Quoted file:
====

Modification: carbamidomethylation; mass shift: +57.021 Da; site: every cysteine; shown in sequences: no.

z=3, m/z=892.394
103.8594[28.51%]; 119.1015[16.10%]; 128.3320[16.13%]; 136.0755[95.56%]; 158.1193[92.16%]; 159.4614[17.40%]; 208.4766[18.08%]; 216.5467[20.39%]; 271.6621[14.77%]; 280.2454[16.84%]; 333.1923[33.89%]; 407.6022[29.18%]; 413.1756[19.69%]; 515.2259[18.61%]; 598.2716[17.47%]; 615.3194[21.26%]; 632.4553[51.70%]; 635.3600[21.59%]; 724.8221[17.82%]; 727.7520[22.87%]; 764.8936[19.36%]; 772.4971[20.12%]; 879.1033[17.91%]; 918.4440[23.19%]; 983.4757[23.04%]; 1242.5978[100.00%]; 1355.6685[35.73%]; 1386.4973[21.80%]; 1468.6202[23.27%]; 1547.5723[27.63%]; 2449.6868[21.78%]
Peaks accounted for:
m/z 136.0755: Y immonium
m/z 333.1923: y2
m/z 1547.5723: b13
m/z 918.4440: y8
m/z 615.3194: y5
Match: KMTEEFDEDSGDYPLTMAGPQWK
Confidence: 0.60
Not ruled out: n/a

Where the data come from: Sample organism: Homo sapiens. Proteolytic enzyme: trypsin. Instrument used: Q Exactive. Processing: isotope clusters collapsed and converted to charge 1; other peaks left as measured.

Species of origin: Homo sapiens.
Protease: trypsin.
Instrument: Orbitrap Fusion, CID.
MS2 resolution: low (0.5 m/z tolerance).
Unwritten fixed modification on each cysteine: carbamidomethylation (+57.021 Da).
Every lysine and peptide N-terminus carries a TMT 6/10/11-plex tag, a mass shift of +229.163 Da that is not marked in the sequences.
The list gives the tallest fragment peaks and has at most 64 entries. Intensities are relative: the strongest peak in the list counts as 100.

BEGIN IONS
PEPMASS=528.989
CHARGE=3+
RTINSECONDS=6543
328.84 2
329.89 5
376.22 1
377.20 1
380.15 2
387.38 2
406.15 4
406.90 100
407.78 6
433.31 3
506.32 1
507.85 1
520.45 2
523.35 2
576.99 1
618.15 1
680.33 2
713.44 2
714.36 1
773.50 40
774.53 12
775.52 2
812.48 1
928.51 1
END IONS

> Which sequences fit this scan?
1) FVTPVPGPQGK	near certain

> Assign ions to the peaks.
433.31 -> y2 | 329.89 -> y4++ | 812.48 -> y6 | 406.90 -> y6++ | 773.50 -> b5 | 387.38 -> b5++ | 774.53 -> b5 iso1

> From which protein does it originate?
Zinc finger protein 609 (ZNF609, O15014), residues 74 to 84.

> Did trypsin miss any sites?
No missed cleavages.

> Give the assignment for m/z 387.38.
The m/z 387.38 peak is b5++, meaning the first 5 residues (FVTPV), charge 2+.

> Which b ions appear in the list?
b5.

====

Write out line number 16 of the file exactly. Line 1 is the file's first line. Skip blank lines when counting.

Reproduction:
Instrument: Orbitrap Fusion, CID.